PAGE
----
we 45–55yr olds are the problem, not millennials
We have a lot to learn from our millennials. And we don’t know what we don’t know.
Patrick is a 45yr old executive, who has just been given a new project by our CEO to figure out how we can launch into the APAC market.
Patrick’s first reaction is not excitement or joy. Patrick is trying to figure out if he is being hung out to dry. Who knows. Patrick goes back to his office and starts thinking about who he will involve in this new project. He breaks his list into three groups:
- The Givers — those he can extract ideas from, so he may later package them up as his own
- The Gatekeepers — folks he must be seen to include, even if he doesn’t intend or want to
- The Stepladders — folks he can earn some brownie points with
Patrick starts the tedious back and forth of trying to get into peoples’ diaries, and preparing mini-briefs for subsequent interviews and workshops. In parallel he plans what he will need as a project team, and wonders if he can extract some corporate budget for travel, workshop catering and a few lunches — especially with the Stepladders.
Julie is a 28yr old who started 8 months ago. The CEO of a similar company has given Julie the exact same project.
Julie is pumped. She immediately jumps on social media to let her friends and colleagues know the CEO has given her this awesome new project. She throws together a digital workboard, and quickly braindumps what she learnt from the CEO’s briefing, and adds a few of her own ideas.
She names the workboard “let’s tackle APAC” and invites anyone who wants to join. People of all ages, functions and roles across the company start contributing ideas to Julie’s workboard. As the project is not confidential, Julie has also thrown the workboard out to her social network, university classmates, mentors and past teachers. People have a natural disposition to help, and they love the way Julie is so positive about this project and the potential opportunities for her company.
Julie Gets Cracking
As the ideas start to flow in, Julie creates several virtual teams. She breaks the project down into sizeable chunks — competitor research, product selection and pricing, distribution options and marketing — and her friends and colleagues start voluntarily joining and collaborating on the aspects they are interested. The ideas are flowing and within 3 days Julie has generated huge interest and momentum. So far she has 60 people helping her, many of them are interstate and a few are based overseas. 38 are employees of the company, 22 are external.
Like Patrick, Julie also wants to consult key stakeholders, so she makes a list and invites them to the same digital workboard. Some of them are senior executives in the company, and they are somewhat surprised to find themselves added to different digital groups with a buzz of people interacting from all over the globe on this new project. At first it feels like chaos, but after a day or two of participating these executives start to see the power of what’s taking place: real-time collaboration towards a common goal.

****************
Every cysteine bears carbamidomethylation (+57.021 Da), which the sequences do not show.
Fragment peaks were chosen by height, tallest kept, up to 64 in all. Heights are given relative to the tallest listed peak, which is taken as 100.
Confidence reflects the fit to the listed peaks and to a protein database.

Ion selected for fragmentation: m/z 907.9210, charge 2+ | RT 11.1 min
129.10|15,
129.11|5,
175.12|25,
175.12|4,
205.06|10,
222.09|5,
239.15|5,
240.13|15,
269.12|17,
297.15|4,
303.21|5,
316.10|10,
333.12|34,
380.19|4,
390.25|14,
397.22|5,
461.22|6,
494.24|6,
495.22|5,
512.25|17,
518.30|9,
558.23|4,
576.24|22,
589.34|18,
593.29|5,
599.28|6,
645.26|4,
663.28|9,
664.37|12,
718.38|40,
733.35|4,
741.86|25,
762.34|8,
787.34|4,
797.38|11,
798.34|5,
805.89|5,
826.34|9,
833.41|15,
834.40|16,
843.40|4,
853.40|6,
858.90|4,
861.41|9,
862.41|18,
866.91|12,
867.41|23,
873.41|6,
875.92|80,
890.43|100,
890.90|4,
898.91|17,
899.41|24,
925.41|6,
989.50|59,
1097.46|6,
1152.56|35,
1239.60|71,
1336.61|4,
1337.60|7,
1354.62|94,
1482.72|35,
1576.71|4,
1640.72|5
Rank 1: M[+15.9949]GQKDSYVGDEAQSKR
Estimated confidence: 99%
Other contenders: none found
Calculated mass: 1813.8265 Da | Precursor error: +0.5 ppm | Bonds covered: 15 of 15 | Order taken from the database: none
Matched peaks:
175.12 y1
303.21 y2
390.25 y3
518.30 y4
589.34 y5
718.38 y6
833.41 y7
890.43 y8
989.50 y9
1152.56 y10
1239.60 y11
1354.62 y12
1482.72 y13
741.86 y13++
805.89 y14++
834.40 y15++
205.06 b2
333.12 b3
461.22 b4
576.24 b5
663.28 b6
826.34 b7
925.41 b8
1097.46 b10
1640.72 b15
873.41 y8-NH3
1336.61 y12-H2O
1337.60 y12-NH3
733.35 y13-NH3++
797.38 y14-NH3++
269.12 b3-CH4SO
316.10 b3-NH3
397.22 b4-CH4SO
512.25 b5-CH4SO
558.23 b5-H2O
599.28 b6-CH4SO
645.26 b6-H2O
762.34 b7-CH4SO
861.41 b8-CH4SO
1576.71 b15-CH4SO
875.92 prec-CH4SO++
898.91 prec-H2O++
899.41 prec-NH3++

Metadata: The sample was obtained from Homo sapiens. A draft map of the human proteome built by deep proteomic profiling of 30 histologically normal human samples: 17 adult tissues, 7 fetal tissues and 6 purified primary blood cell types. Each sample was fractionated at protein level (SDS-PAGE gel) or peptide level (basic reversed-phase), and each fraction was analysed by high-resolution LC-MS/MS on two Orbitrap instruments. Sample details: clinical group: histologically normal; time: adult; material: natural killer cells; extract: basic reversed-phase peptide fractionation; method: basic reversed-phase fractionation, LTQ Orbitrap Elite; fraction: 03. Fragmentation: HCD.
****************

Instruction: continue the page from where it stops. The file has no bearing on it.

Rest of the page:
Next Julie creates a google doc, and allows anyone with the link to add comments. She maintains edit control, so she can balance the inputs she is receiving with her own thoughts and research. As she starts to write, about 50 people pop in and out of the live doc to see her progress go from rough notes, to sentences, to something that starts to resemble a business plan. As people add questions and suggestions, other people start to reply before Julie has even had a chance to read the original posts.
There is a free flowing exchange of ideas, and the project is racing along.
Back To Patrick
Meanwhile, Patrick has just conducted stakeholder interview number 2. It will take him three more weeks of diary juggling to get through his minimum list of Givers, Gatekeepers and Stepladders.
That’s no bother, because Patrick is already busy writing his report. After all, Patrick has been around the block and is comfortably numb working with what he already knows and can access.
Unlike Julie, Patrick will keep the first 10 or so iterations of his plan tightly under wraps. He first wants to carefully sound out a few of those Gatekeepers, before letting anyone read or hear what he is really thinking the company should do. If needed he’ll water down his own thinking, to make sure this project doesn’t get him fired or in the bad books with anyone that matters.
Both Patrick and Julie finish on time.
Patrick’s plan has a lot more pages than Julie’s.
Julie’s plan is infinitely more creative and it is full of lateral ideas and real life examples.
But get this. Of the 1,600 employees at Julie’s company, over 140 have volunteered themselves into Julie’s project. Think of the power of that!
When it comes time to move from theory to implementation, Julie has already created this virtual community of folks who are interested in the project. Folks who had an opportunity to contribute. Folks who learnt heaps from their interactions with others.
Julie doesn’t care where the best ideas came from. Julie just wants the best result. She also wants to learn new things, make new friends and have a good time. Hats off to Julie.
I’ve worked with about 400 “Patricks” across six countries.
I prefer how millennials roll.